When the world recovers from coronavirus, some international teachers may want to end their adventure, says Helen Wright
When our children were little, and the summer holidays approached, my husband and I almost invariably stretched our ambitions (and our budgets) to the point where we found ourselves over successive years bumping through turbulence on a long-haul flight from Heathrow to somewhere often quite far afield – Toronto or Kuala Lumpur or Hong Kong or Brisbane or Perth. These trips were milestones in our children’s lives.
What we really noticed, however, was the change in our children when they returned home – after even a few weeks away in a different climate, with different sounds, food and companions, they had visibly changed. They were more alert and more adept; their language was more advanced, and – inasmuch as one can say this of a toddler – their critical thinking and problem-solving skills seemed to have improved. In any case, we attribute their subsequent unwillingness to accept any argument that boils down to "it just is" to the fact that they had learned from an early stage that things almost certainly don’t have to be "just" anything.
Of course, the same was true of us – we grew and changed during our time abroad, both travelling and, later, living overseas.
The same is true of teachers in general. This is one of the many reasons why teachers in international schools, who have experienced significantly different cultures, ways of life, climates, geographies and so on, can be such valuable assets to schools anywhere else in the world, including "back home", wherever their home is.
Unsurprisingly, teachers and school leaders who have worked in different environments typically develop not just an understanding of these environments but the capacity to adapt robustly to changing situations. Living and working abroad can be challenging, exciting, exhilarating and immensely satisfying, especially as teachers absorb the learnings of their new environment and throw themselves into a way of life that is unique to their context.
But what happens when a global pandemic strikes, when economies become upended, schools are closed, communities are locked down, and the ability to travel to see wider families and friends in person is curtailed? What do these international school teachers do then? Over the past three months, since the virus started to circulate in China, closing schools in the country from Chinese New Year, I have observed two broad sets of responses – not necessarily exclusive, it must be said – as teachers and school leaders work through their feelings.
The first of these is the homing instinct – a quite primal desire to return to a place of familiarity, nearer to elderly parents, and, in a political and civil context, a place which resonates more closely with the memories teachers have from their childhood; even though, of course, everyone’s freedom is being curtailed at the moment, and for good reason. Many English-medium international schools in China were very happy to support their teachers in this homing instinct, allowing them to work from their homes in the UK, US or Australia from late January to recently, when they called them back, just ahead of China closing its borders to non-residents.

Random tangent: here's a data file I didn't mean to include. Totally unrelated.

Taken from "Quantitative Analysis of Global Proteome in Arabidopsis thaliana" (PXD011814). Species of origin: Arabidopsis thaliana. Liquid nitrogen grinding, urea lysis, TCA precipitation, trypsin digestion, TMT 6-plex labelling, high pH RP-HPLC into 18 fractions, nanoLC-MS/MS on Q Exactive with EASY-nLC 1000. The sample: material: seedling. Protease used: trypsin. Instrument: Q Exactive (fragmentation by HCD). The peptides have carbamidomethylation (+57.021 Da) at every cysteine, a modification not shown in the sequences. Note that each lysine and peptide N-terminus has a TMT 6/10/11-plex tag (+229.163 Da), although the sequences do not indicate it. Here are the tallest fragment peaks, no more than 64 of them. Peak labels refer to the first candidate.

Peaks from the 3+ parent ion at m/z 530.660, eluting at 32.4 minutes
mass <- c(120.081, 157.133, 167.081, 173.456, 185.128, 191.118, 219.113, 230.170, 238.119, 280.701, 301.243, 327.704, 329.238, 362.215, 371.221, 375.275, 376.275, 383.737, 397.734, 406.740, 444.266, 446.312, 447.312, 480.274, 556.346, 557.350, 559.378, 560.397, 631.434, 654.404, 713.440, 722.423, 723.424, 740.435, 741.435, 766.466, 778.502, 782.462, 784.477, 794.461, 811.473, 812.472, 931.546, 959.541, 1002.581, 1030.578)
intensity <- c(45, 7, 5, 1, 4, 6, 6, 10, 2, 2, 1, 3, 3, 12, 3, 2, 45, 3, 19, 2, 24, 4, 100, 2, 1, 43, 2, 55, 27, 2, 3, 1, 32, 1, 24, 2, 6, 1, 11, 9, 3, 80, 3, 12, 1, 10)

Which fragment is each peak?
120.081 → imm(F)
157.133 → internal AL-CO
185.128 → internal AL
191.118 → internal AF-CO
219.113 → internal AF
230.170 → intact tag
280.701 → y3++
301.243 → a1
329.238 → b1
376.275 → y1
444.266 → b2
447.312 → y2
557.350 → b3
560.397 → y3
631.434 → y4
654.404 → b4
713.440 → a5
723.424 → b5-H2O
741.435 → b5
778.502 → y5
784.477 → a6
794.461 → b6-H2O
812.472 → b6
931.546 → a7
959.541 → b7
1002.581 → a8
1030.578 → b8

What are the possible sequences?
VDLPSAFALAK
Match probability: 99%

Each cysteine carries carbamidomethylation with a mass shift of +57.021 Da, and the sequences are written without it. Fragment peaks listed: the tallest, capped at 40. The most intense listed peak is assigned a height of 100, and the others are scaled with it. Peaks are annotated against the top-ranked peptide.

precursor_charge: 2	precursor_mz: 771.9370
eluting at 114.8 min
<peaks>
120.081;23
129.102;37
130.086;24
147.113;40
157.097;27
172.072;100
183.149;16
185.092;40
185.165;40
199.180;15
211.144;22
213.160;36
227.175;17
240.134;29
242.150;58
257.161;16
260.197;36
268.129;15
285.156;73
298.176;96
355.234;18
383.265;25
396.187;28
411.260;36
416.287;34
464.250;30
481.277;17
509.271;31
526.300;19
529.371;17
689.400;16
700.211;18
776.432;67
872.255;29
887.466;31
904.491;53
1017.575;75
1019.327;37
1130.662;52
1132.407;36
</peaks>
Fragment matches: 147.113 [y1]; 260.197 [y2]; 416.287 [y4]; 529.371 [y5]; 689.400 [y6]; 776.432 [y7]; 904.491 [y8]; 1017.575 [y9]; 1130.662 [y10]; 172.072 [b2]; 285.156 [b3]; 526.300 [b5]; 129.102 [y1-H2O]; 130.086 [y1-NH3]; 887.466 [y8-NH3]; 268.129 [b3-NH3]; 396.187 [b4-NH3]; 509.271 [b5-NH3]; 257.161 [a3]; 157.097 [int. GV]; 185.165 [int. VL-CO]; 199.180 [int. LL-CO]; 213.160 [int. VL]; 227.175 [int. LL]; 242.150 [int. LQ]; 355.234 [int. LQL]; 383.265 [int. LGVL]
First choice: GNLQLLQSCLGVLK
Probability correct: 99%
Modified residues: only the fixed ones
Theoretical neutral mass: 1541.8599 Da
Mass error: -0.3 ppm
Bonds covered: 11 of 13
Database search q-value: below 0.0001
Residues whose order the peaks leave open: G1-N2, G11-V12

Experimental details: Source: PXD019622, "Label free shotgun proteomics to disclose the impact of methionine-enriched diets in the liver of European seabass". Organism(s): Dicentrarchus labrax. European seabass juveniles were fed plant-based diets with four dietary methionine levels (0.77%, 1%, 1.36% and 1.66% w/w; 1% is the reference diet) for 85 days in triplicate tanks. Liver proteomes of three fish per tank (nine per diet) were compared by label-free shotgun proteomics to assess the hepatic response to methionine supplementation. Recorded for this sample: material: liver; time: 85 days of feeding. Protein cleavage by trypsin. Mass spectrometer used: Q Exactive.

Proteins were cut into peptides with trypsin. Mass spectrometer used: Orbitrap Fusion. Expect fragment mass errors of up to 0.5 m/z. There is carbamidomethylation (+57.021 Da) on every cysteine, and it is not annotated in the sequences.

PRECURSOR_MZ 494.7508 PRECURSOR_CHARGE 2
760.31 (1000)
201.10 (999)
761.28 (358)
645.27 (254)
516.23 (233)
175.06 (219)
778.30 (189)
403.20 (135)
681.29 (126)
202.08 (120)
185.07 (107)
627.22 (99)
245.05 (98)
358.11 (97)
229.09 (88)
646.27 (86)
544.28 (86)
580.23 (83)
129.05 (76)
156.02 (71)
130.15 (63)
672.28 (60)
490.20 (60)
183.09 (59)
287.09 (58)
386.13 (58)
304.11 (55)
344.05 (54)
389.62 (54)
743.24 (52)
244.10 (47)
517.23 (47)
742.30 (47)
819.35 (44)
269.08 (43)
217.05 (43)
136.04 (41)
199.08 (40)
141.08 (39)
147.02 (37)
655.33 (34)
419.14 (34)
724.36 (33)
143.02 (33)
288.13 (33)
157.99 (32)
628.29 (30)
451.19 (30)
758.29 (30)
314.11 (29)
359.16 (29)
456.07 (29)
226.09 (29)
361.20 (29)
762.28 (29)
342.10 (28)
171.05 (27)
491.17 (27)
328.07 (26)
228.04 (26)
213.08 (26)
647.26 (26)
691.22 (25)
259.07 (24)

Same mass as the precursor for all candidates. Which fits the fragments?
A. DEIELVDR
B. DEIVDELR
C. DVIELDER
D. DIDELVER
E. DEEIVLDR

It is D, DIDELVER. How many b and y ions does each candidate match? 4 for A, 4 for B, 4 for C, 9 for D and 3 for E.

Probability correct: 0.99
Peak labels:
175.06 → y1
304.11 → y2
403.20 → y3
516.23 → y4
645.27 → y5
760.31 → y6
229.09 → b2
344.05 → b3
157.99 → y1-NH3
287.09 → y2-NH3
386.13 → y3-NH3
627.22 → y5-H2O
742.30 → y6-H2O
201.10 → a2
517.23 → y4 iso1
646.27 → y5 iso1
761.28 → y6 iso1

The desire to return "home" is strong; will these teachers return, however? Most school leaders are anticipating that they will – not least because they will not, as yet, have other jobs lined up – but as restrictions are eased and the danger of Covid-19 diminishes, it is a fair bet that a number of these teachers will decide that they have had enough of an adventure, and that it is time to go back home.
Conversely, though, I have noted another response – a desire to move away, to take risks, to think about future opportunities. I have been struck by the number of teachers and school leaders who are seeking advice about potential next career moves, and who, as they emerge from the fog of the initial crisis and onslaught of Zoom planning calls with their teams, with their online learning underway as best they possibly can, have begun to listen to another primal feeling – that sense of their own mortality and the desire to make the most of life. Our mortality usually slumbers under the surface but is now strutting its stuff, full-frontal, in our lives. I
In confronting it, a significant number of school leaders and teachers are starting to think that life is too short to keep doing only what they have been doing, and that if they do not move now (or, realistically, as soon as is practical), then when? CVs are being dusted down, and teachers are reaching out, looking for guidance and support ... where might they go in this brave new world?
Not every teacher will experience these responses, and not everyone will act on them, even if they feel them. But I predict (even at this early stage) that as the world unfurls from this crisis, we will see ripples of migratory behaviour amongst teachers. And, to be honest, the world’s schools will be richer as a result, as all of these teachers bring and share their cultural experiences, and grow themselves. A great school, after all, is where all members of the community are learning.
Beating this virus is not just about survival – it must surely be about creating a better world. And what better way to start than with teachers with rich experiences who have grown and flourished through their engagement with different cultures, and who can share these learnings with children and young people?